If you can’t face being so bold, simply bring in a cake and offer it around. You can say: “I’m too new to know what the birthday scene is here, but I just know that I’d love to celebrate my birthday with you.” Even if no one has ever brought a cake in before, no member of staff can fail to be delighted that you’ve bothered to buy – or even better, make – a cake and offer it around. See it not as a case of whether you’re breaking some kind of social rules or not, but a flagrant PR exercise that will put you ahead of the game.

Readers say...

Relax – and let them eat cake

My heart ached when I read your dilemma, Amy. Just bake a nice sponge cake and take it in to share with your immediate team. A homemade cake is always popular and can be an effective icebreaker. Then relax and enjoy your job and next year you’ll have 12 months under your belt and will be able to judge how best to proceed.

Mandy Halford, by email

Just get on with your work

I realise that this is not everybody’s piece of cake, but I think that remembering people’s birthdays and bringing in cake is a burden on busy people. How about instituting, every now and again, a lunchtime treat on a Christmas-club basis? Or just getting on with your work. Yours, scroogefully,

Cole Davis, by email

Best to ask your boss

I know exactly how you feel Amy, offices can be difficult places with things like that. Has anyone else had a birthday while you've been there, if so what did they do? If no one has, and differing information has been given by your colleagues, speak to your boss, who should be able to advise best, without listening to colleagues who may be trying to cover the fact that they don't know either. I personally would bring in a fairy cake tray from Tesco (depending on office size) for your department/room, so that you feel good,  and none of your colleagues feel put out or obligated. Have a lovely birthday!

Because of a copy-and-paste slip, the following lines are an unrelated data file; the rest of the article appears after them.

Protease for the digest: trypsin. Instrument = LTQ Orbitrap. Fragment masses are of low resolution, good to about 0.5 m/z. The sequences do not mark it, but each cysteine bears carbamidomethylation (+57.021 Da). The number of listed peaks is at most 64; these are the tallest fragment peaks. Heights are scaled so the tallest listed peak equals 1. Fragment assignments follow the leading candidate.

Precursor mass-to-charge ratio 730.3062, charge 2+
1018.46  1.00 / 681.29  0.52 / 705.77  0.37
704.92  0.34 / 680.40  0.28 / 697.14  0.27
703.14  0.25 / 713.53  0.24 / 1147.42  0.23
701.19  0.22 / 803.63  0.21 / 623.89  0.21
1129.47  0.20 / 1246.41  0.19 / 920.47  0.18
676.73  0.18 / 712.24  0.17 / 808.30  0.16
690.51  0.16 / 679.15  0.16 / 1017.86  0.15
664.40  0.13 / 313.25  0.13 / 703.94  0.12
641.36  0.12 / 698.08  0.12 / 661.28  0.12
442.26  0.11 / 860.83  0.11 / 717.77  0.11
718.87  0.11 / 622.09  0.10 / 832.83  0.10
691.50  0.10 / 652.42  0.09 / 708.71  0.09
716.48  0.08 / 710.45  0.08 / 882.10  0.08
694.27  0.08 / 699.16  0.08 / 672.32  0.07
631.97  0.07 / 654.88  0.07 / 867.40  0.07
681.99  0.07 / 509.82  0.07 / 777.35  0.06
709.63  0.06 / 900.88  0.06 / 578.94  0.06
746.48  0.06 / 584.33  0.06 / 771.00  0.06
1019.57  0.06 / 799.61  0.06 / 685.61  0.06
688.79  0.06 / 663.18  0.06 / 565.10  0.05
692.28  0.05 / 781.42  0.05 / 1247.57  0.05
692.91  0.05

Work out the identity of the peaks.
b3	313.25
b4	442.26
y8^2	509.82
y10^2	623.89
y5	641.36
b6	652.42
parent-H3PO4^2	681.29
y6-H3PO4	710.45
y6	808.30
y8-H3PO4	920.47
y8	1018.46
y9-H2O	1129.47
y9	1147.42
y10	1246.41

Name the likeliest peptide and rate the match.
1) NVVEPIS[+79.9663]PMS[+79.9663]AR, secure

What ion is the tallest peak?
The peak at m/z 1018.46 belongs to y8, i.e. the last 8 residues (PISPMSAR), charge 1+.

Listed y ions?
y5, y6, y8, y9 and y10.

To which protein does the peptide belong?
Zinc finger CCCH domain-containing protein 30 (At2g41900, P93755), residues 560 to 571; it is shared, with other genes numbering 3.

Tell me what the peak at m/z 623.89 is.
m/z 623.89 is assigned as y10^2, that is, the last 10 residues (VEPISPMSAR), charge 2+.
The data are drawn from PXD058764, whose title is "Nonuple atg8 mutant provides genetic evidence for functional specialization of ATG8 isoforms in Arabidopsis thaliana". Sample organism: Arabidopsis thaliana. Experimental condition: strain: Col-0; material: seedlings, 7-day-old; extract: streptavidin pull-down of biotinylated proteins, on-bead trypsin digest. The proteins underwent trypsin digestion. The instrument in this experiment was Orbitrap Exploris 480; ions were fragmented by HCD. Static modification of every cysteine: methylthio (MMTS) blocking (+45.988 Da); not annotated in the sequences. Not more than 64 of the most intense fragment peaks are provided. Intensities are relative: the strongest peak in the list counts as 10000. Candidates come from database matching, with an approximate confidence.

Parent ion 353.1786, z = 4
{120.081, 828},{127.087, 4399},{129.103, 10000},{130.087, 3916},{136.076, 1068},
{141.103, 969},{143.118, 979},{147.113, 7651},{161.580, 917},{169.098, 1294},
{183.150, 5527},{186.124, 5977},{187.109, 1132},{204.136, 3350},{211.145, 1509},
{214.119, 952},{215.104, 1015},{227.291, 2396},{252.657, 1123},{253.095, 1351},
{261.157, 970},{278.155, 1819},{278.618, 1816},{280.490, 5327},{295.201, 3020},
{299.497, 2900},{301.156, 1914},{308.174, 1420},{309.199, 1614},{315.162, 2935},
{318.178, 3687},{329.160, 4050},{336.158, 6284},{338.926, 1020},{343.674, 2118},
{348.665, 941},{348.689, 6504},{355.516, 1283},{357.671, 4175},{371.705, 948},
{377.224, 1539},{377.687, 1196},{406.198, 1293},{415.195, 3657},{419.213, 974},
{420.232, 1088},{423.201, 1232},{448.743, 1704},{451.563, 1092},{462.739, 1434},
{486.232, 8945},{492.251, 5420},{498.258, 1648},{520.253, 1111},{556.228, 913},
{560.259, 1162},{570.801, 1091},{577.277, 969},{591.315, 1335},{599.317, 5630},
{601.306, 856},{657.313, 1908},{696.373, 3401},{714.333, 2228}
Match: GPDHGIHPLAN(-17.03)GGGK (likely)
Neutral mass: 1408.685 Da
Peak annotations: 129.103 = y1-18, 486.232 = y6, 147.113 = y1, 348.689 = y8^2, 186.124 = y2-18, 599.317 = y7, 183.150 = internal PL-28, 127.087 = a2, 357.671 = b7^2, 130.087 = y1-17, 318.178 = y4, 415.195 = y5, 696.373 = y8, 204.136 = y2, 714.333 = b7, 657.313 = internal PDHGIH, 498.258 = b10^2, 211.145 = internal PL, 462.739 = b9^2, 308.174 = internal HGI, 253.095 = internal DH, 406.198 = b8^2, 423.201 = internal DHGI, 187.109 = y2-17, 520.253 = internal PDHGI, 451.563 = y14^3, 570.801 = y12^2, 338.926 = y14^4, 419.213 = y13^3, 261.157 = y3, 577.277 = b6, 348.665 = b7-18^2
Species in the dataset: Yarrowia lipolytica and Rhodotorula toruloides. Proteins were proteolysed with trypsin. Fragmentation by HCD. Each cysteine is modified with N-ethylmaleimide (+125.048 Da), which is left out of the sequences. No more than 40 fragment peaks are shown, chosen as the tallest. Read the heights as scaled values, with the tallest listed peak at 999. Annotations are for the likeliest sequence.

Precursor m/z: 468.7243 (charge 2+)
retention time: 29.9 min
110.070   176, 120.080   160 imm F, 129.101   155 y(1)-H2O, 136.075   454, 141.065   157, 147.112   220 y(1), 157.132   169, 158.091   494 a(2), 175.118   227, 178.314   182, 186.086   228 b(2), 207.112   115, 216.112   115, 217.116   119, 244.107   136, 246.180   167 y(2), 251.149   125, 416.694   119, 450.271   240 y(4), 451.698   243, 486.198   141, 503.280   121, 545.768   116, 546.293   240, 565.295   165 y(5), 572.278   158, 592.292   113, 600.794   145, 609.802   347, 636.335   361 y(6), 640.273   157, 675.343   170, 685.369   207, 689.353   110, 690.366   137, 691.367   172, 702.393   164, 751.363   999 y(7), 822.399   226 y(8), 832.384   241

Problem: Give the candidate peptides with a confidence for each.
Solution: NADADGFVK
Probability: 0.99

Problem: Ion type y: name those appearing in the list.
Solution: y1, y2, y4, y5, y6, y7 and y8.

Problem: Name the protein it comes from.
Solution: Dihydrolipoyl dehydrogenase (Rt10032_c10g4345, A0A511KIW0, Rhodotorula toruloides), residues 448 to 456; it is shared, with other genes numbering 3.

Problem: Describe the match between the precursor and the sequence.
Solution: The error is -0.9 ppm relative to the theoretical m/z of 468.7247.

Eloize, by email

Don't mention the b word too early

If you do bring in a cake, make sure it's big enough for all the team to have a piece. Mentioning the birthday in advance may cause a few people to think they need to bring a present - or an extra cake!  You could get bogged down in buying various presents all though the following year, or possibly offending people if you miss someone out.

An alternative is - not bring a cake, and just email the team, saying you didn't bring one but they are welcome to your birthday drinks, at <name of pub> on <date> at <time>.  Even if they live miles away and won't come, it's a friendly invite.

AD Keith, by email

Next week's dilemma

My friend is 50 and has always had problems with drink. She managed to stay dry for about 15 years while she was bringing up her children, but then relapsed and has been drinking on and off ever since. Recently, I persuaded her to go into rehab (for the third time) and everything seemed to be going well until the day she came out, when she went on a huge binge. I now get daily phone calls from her begging for help. She doesn’t want to go back to rehab, or back to AA, either. What can I advise?

Yours sincerely, Derek 

What would you advise Derek to do?  Write to Anyone whose advice is quoted or whose dilemma is published will receive a box of Belgian Chocolates from